Pieta: Gangsters have moms, too

South Korean director Kim Ki-duk's Pieta is a droll madhouse of offenses. A sadistic collector for a loan shark (he brutally cripples those who can't pay so his boss can collect the insurance) is thrown off his game when a woman claiming to be the mother who abandoned him suddenly reappears in his life. What follows isn't exactly a tender reconciliation but a jaw-dropping essay of violence, the Oedipal complex on steroids and a third act full of plot twists that recast everything that came before. Laced with black humor, Pieta likely will offend quite a few in the audience. (E.H.)

 

Reality: Big Brother is watching me

Unfairly dismissed by many at Cannes as a lukewarm satire of reality TV, Matteo Garrone's follow-up to Gomorrah has more on its mind than its goofy, high-concept premise initially suggests. Yes, the story involves a middle-aged family man and amateur thespian who becomes obsessed with being cast on the new season of the Italian Big Brother. But the increasingly demented steps he takes in pursuit of this goal — including giving away all of his earthly possessions and constantly behaving as if he's being observed by scouts judging his worthiness — suggest an allegory ferocious enough to merit comparisons to Buñuel. (M.D.)

Room 237: How Kubrick faked the moon landing, or didn't

No film has inspired as many, shall we say, creative interpretations as The Shining. Various amateur sleuths and scholars claim it's about everything from the extermination of the American Indian (somewhat plausible) to the Apollo 11 moon landing, which Kubrick allegedly helped to fake (get real). This fascinating doc assembles five such theories, with disembodied voices making their case over relevant clips, but director Rodney Ascher is ultimately less interested in who may be right or wrong than in the ways that viewers take possession of their favorite movies and transform them into an endless feedback loop. (M.D.)

Rust and Bone: Marion Cotillard meets special effects magic

The beautifully acted latest film from director Jacques Audiard (A Prophet) stars Marion Cotillard as a bombshell aquarium worker who loses both legs in an accident, and Matthias Schoenaerts (Bullhead) as the pretty but apparently vacant thug she turns to for sex/comfort. A triumph of meaningfully deployed artifice (Katy Perry's "Fireworks" plays twice, the second time jerking tears), it's either one of the year's most manipulative slices of Oscar bait or a brilliant, knowing critique of the way such films muddle the difference between realism and fantasy, synthetic sentimentality and authentic emotion. (K.L.)

Simon Killer: Casanova was a neuroscientist

A fascinating, visually hypnotic study of a seductive creep. Antonio Campos' follow-up to Afterschool (he also produced Martha Marcy May Marlene) follows the post-collegiate wanderings of Simon (Brady Corbet, phenomenal), a would-be brain scientist (or is he?) attempting to escape a painful break-up. He uses his baby-faced good looks and mastery of the mechanics of perception to manipulate his way through Paris, and into the beds and lives of young women. A brutal indictment of willfully misspent youth, it's also a startling treatise on the difference between looking and seeing, commenting on cinema as a manipulation of the eye and the brain, while embodying the medium's sensual pleasures. (K.L.)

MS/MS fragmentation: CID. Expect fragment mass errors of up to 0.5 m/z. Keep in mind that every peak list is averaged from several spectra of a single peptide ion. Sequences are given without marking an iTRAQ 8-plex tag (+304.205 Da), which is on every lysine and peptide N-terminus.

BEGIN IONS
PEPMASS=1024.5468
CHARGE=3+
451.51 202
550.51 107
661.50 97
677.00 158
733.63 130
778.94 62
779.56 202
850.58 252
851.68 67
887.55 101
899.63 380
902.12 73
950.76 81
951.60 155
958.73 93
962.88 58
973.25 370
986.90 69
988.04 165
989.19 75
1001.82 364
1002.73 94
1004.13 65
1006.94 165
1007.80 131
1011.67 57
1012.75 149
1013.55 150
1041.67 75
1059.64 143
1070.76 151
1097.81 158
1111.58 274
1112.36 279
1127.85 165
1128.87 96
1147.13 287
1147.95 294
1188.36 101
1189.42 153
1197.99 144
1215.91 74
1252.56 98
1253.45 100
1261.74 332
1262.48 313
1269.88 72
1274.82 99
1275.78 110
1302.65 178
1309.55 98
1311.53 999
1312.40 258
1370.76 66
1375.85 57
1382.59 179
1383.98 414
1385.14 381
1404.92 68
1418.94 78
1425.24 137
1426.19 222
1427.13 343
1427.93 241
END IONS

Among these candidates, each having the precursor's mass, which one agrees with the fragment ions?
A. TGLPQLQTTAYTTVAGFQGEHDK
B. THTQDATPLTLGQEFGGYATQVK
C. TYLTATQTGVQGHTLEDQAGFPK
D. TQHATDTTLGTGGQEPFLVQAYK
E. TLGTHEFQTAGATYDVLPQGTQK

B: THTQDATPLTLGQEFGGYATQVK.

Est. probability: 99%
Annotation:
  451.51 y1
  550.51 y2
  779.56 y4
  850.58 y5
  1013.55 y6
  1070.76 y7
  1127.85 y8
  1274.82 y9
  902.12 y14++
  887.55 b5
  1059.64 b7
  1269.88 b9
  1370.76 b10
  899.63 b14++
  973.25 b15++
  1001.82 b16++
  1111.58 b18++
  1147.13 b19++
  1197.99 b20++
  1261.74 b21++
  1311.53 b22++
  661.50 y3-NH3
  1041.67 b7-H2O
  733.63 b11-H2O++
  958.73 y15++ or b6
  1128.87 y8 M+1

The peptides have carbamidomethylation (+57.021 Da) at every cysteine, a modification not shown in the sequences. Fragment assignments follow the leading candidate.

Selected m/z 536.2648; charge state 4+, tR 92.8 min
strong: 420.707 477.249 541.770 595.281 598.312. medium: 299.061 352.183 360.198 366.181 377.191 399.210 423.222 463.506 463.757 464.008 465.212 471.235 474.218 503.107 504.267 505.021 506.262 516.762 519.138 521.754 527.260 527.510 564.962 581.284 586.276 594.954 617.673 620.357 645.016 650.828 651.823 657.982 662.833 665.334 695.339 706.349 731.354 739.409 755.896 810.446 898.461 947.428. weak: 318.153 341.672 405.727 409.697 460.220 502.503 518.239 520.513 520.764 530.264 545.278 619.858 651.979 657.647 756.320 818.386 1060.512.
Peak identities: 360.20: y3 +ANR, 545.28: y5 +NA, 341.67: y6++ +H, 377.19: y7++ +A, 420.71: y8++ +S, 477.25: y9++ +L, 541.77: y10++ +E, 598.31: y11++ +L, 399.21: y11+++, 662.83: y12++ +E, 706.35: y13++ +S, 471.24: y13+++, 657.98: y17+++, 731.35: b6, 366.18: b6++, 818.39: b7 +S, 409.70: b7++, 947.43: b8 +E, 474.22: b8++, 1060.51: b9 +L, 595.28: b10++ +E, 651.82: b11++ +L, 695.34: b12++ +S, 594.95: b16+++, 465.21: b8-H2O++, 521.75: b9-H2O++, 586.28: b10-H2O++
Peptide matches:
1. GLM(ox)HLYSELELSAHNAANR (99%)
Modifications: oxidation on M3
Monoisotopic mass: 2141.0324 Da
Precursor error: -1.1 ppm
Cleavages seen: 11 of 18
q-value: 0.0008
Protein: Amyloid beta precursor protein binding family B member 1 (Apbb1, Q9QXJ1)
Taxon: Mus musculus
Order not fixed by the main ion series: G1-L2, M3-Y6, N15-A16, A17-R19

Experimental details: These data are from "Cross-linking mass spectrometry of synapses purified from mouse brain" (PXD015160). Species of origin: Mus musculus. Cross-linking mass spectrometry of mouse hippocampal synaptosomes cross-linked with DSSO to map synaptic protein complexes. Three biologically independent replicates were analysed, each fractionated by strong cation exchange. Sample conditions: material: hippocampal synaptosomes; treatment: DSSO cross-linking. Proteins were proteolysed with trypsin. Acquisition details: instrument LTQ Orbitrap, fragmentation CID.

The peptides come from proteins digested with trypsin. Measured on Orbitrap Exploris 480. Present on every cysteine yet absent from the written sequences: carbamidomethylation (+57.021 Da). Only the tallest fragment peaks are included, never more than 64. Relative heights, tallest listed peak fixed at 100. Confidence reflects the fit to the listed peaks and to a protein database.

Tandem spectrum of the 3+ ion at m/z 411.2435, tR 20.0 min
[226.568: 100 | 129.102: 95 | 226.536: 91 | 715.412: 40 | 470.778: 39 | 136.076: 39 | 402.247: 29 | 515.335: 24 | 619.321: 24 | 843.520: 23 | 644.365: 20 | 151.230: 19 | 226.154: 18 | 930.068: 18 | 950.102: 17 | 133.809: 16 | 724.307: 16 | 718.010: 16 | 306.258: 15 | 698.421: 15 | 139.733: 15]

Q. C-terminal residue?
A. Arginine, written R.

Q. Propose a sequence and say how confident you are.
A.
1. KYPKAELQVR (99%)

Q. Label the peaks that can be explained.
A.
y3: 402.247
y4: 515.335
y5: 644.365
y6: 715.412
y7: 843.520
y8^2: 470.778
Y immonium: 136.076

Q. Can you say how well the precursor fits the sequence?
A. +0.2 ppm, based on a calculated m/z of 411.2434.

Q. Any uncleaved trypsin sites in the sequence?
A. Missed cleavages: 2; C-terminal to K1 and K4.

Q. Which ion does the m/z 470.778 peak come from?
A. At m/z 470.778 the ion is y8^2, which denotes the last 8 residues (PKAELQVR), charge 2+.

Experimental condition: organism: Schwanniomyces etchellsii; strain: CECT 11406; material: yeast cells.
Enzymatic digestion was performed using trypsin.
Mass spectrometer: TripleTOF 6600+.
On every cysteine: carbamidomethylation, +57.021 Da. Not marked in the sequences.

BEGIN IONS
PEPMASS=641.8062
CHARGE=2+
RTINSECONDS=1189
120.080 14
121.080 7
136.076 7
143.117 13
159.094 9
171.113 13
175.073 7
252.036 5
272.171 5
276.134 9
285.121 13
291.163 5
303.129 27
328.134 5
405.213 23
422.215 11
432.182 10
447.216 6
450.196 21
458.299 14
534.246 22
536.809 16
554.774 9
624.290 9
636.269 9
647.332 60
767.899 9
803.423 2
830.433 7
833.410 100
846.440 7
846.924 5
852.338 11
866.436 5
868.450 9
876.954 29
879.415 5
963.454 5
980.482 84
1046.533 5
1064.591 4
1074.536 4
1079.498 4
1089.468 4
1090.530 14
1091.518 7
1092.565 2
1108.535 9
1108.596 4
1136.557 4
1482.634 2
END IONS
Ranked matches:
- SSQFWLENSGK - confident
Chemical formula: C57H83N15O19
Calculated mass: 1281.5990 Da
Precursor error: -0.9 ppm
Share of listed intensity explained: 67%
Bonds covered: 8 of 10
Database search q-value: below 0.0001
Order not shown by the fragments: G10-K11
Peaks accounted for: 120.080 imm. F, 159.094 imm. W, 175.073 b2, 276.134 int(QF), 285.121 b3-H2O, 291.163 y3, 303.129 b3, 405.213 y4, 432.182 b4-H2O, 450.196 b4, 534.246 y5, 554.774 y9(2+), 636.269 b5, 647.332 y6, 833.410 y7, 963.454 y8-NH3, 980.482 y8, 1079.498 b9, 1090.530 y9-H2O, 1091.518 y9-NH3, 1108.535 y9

Tchoupitoulas: One crazy night in the Big Easy

They may look like Echo Park bartenders, but make no mistake: Brothers Bill and Turner Ross are the future of cinéma vérité. Tchoupitoulas, their free-form, nonfiction portrait of three young brothers on an all-night walkabout around New Orleans, is a cleverly constructed ode to formative experience. Call it the documentary Beasts of the Southern Wild if you must (the films share more than geography and young narrators — they actually share several financiers/producers). But Tchoupitoulas is rougher and rowdier, its depiction of life through a child's eyes not quite as fantastic but no less thrilling. (K.L.)

Tey: Last day on Earth

African-American spoken-word artist Saul Williams powerfully anchors Tey while, ironically, barely uttering a word. His character, Satché, awakens to his last day to live and sets out on a farewell tour where he encounters old flames, friends and locals who come to see him off. Information is sparsely doled out, so we're never clearly told why seemingly healthy Satché must die, and conversation with those he encounters is elliptical, filled as much with recrimination as love. The gorgeous visuals (lots of close-ups on faces) jell into a hypnotic poem as Senegalese writer-director Alain Gomis suggests that our lives are not wholly knowable even to us, and life itself carries brashly on without us. (E.H.)